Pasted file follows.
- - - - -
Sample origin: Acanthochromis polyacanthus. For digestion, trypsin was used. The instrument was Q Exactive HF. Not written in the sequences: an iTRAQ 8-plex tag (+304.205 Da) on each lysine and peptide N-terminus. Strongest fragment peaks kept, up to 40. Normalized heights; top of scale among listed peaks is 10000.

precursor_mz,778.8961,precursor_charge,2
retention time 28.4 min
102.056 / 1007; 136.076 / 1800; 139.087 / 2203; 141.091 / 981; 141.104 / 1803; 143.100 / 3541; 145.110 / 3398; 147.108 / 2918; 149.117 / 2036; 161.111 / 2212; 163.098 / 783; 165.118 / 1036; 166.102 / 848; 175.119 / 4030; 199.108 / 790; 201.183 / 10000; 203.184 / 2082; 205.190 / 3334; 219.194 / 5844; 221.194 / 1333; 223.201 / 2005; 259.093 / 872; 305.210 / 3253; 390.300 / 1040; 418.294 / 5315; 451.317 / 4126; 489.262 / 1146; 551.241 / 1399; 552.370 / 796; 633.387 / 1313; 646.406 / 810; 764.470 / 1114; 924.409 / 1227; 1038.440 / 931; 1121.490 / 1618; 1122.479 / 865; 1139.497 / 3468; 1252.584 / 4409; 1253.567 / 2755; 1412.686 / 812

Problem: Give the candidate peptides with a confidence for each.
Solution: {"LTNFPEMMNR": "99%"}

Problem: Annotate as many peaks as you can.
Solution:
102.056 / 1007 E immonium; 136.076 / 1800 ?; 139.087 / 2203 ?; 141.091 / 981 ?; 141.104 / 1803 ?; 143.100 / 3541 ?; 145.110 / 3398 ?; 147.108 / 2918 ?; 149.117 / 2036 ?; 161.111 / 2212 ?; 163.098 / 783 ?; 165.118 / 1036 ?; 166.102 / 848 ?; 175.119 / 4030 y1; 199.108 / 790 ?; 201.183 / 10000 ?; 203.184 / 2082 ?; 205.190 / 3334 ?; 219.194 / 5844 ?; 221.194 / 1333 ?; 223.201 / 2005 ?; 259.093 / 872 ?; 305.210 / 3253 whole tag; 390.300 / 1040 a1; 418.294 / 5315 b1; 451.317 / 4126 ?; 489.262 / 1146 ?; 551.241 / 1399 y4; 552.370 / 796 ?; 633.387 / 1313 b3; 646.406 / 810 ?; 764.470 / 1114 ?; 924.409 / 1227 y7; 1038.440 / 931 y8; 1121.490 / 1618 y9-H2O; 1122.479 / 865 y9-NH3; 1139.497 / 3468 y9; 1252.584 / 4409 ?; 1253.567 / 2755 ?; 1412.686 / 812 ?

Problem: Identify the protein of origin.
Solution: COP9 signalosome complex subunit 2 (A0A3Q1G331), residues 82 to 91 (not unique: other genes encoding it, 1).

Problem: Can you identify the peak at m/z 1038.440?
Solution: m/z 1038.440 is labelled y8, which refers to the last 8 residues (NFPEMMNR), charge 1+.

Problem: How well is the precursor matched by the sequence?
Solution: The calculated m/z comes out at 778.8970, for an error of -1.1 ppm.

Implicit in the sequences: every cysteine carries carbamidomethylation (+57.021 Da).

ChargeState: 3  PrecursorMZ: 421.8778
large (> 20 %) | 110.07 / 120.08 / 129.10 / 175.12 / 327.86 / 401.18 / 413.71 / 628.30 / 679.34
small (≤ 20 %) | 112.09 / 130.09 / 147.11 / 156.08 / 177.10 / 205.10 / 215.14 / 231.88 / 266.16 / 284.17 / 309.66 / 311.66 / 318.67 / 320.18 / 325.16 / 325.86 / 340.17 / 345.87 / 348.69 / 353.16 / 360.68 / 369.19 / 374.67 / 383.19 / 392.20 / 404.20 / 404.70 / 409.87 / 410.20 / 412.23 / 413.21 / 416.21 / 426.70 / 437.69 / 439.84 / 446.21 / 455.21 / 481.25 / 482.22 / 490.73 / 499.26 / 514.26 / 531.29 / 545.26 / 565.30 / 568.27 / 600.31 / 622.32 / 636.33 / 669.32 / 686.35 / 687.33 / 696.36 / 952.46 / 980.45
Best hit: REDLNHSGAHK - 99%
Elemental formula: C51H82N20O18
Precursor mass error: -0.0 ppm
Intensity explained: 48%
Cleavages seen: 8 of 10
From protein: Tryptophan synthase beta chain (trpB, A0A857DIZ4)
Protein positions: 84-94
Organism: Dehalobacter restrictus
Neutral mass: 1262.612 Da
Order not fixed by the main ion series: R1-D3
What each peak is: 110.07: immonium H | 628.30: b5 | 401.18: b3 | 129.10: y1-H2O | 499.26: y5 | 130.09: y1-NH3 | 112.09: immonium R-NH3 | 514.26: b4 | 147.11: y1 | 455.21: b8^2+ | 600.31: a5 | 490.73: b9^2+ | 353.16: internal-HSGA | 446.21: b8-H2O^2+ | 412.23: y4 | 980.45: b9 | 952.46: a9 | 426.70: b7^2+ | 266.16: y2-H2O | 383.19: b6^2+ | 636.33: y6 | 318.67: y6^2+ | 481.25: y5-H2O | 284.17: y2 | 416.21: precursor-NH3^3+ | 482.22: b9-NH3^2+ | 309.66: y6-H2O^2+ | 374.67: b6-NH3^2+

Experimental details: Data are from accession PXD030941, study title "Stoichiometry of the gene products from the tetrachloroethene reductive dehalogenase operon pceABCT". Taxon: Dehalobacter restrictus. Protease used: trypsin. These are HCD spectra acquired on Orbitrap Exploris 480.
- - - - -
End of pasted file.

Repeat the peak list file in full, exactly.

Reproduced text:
Sample origin: Acanthochromis polyacanthus. For digestion, trypsin was used. The instrument was Q Exactive HF. Not written in the sequences: an iTRAQ 8-plex tag (+304.205 Da) on each lysine and peptide N-terminus. Strongest fragment peaks kept, up to 40. Normalized heights; top of scale among listed peaks is 10000.

precursor_mz,778.8961,precursor_charge,2
retention time 28.4 min
102.056 / 1007; 136.076 / 1800; 139.087 / 2203; 141.091 / 981; 141.104 / 1803; 143.100 / 3541; 145.110 / 3398; 147.108 / 2918; 149.117 / 2036; 161.111 / 2212; 163.098 / 783; 165.118 / 1036; 166.102 / 848; 175.119 / 4030; 199.108 / 790; 201.183 / 10000; 203.184 / 2082; 205.190 / 3334; 219.194 / 5844; 221.194 / 1333; 223.201 / 2005; 259.093 / 872; 305.210 / 3253; 390.300 / 1040; 418.294 / 5315; 451.317 / 4126; 489.262 / 1146; 551.241 / 1399; 552.370 / 796; 633.387 / 1313; 646.406 / 810; 764.470 / 1114; 924.409 / 1227; 1038.440 / 931; 1121.490 / 1618; 1122.479 / 865; 1139.497 / 3468; 1252.584 / 4409; 1253.567 / 2755; 1412.686 / 812

Problem: Give the candidate peptides with a confidence for each.
Solution: {"LTNFPEMMNR": "99%"}

Problem: Annotate as many peaks as you can.
Solution:
102.056 / 1007 E immonium; 136.076 / 1800 ?; 139.087 / 2203 ?; 141.091 / 981 ?; 141.104 / 1803 ?; 143.100 / 3541 ?; 145.110 / 3398 ?; 147.108 / 2918 ?; 149.117 / 2036 ?; 161.111 / 2212 ?; 163.098 / 783 ?; 165.118 / 1036 ?; 166.102 / 848 ?; 175.119 / 4030 y1; 199.108 / 790 ?; 201.183 / 10000 ?; 203.184 / 2082 ?; 205.190 / 3334 ?; 219.194 / 5844 ?; 221.194 / 1333 ?; 223.201 / 2005 ?; 259.093 / 872 ?; 305.210 / 3253 whole tag; 390.300 / 1040 a1; 418.294 / 5315 b1; 451.317 / 4126 ?; 489.262 / 1146 ?; 551.241 / 1399 y4; 552.370 / 796 ?; 633.387 / 1313 b3; 646.406 / 810 ?; 764.470 / 1114 ?; 924.409 / 1227 y7; 1038.440 / 931 y8; 1121.490 / 1618 y9-H2O; 1122.479 / 865 y9-NH3; 1139.497 / 3468 y9; 1252.584 / 4409 ?; 1253.567 / 2755 ?; 1412.686 / 812 ?

Problem: Identify the protein of origin.
Solution: COP9 signalosome complex subunit 2 (A0A3Q1G331), residues 82 to 91 (not unique: other genes encoding it, 1).

Problem: Can you identify the peak at m/z 1038.440?
Solution: m/z 1038.440 is labelled y8, which refers to the last 8 residues (NFPEMMNR), charge 1+.

Problem: How well is the precursor matched by the sequence?
Solution: The calculated m/z comes out at 778.8970, for an error of -1.1 ppm.

Implicit in the sequences: every cysteine carries carbamidomethylation (+57.021 Da).

ChargeState: 3  PrecursorMZ: 421.8778
large (> 20 %) | 110.07 / 120.08 / 129.10 / 175.12 / 327.86 / 401.18 / 413.71 / 628.30 / 679.34
small (≤ 20 %) | 112.09 / 130.09 / 147.11 / 156.08 / 177.10 / 205.10 / 215.14 / 231.88 / 266.16 / 284.17 / 309.66 / 311.66 / 318.67 / 320.18 / 325.16 / 325.86 / 340.17 / 345.87 / 348.69 / 353.16 / 360.68 / 369.19 / 374.67 / 383.19 / 392.20 / 404.20 / 404.70 / 409.87 / 410.20 / 412.23 / 413.21 / 416.21 / 426.70 / 437.69 / 439.84 / 446.21 / 455.21 / 481.25 / 482.22 / 490.73 / 499.26 / 514.26 / 531.29 / 545.26 / 565.30 / 568.27 / 600.31 / 622.32 / 636.33 / 669.32 / 686.35 / 687.33 / 696.36 / 952.46 / 980.45
Best hit: REDLNHSGAHK - 99%
Elemental formula: C51H82N20O18
Precursor mass error: -0.0 ppm
Intensity explained: 48%
Cleavages seen: 8 of 10
From protein: Tryptophan synthase beta chain (trpB, A0A857DIZ4)
Protein positions: 84-94
Organism: Dehalobacter restrictus
Neutral mass: 1262.612 Da
Order not fixed by the main ion series: R1-D3
What each peak is: 110.07: immonium H | 628.30: b5 | 401.18: b3 | 129.10: y1-H2O | 499.26: y5 | 130.09: y1-NH3 | 112.09: immonium R-NH3 | 514.26: b4 | 147.11: y1 | 455.21: b8^2+ | 600.31: a5 | 490.73: b9^2+ | 353.16: internal-HSGA | 446.21: b8-H2O^2+ | 412.23: y4 | 980.45: b9 | 952.46: a9 | 426.70: b7^2+ | 266.16: y2-H2O | 383.19: b6^2+ | 636.33: y6 | 318.67: y6^2+ | 481.25: y5-H2O | 284.17: y2 | 416.21: precursor-NH3^3+ | 482.22: b9-NH3^2+ | 309.66: y6-H2O^2+ | 374.67: b6-NH3^2+

Experimental details: Data are from accession PXD030941, study title "Stoichiometry of the gene products from the tetrachloroethene reductive dehalogenase operon pceABCT". Taxon: Dehalobacter restrictus. Protease used: trypsin. These are HCD spectra acquired on Orbitrap Exploris 480.